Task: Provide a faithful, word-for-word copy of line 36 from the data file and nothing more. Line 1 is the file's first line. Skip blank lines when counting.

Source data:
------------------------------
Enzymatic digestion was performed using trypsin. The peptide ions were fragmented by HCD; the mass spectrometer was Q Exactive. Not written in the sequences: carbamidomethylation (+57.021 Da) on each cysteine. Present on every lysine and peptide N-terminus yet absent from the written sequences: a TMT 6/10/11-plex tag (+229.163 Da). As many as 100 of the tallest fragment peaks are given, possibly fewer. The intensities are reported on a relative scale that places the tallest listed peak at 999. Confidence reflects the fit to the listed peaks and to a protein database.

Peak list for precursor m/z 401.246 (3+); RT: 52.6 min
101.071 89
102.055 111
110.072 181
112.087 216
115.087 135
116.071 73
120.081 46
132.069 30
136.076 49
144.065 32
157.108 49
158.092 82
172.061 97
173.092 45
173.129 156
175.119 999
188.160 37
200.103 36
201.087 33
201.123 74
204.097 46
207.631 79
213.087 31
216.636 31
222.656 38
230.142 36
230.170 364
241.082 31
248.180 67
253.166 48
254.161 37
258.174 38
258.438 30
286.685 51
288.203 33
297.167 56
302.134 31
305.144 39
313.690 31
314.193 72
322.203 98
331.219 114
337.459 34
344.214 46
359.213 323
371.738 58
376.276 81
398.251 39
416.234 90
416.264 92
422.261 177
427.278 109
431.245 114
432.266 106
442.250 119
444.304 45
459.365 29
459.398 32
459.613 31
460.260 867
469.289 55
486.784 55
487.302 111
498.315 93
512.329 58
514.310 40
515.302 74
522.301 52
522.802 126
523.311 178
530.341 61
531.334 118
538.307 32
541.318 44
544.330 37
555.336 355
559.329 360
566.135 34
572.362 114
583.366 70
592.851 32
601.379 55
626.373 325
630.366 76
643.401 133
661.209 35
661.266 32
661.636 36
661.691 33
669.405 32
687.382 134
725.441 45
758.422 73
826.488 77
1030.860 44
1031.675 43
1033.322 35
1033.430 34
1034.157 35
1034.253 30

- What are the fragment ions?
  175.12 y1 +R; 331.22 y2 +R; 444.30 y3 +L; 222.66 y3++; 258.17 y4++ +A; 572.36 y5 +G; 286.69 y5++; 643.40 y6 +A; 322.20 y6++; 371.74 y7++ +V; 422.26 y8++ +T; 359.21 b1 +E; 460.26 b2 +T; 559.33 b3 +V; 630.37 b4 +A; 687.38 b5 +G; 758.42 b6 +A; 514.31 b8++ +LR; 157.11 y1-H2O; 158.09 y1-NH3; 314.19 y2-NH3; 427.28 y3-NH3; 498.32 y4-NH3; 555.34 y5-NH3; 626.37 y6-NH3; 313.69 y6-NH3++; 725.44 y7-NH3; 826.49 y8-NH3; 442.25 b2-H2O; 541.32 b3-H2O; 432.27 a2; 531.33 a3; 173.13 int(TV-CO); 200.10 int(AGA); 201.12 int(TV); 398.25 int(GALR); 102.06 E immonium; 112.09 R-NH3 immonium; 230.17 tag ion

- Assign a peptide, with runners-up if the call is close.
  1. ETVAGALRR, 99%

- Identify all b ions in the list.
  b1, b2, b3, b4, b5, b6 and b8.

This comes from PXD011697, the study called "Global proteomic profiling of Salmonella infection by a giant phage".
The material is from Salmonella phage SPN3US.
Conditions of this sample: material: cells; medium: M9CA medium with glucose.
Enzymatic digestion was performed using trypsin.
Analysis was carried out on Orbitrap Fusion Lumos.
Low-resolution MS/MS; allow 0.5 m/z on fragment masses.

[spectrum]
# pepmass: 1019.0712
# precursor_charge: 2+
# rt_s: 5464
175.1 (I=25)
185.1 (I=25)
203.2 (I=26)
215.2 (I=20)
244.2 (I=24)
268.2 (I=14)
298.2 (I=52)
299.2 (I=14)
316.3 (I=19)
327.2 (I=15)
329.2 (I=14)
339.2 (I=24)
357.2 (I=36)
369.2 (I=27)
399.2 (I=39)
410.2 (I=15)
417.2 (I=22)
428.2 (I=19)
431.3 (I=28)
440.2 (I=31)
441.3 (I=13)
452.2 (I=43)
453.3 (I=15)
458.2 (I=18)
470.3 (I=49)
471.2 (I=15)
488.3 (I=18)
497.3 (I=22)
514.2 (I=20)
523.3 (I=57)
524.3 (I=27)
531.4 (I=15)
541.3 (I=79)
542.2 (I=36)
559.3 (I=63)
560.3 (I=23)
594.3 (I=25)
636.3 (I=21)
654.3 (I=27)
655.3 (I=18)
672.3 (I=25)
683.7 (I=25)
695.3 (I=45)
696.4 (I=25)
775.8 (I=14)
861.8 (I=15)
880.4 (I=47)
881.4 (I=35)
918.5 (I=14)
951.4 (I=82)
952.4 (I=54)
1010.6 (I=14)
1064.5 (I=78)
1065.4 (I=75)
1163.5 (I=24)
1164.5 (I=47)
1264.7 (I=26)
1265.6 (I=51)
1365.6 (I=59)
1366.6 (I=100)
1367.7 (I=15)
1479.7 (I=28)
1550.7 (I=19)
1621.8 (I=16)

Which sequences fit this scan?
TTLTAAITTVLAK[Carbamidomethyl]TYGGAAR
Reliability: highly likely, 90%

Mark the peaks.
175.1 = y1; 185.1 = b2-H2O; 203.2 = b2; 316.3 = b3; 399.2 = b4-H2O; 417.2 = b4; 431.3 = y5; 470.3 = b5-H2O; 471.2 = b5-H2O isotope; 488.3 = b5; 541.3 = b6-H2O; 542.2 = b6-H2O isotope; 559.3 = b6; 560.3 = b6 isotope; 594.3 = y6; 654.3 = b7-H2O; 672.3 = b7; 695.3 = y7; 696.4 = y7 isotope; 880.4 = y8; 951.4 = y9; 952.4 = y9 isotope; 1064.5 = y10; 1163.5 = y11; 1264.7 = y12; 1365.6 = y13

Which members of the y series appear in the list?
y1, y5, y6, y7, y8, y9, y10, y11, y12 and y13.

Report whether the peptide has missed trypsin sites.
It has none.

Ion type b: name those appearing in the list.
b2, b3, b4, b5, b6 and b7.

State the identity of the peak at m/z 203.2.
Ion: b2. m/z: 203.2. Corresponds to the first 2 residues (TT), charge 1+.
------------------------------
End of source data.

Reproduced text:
286.685 51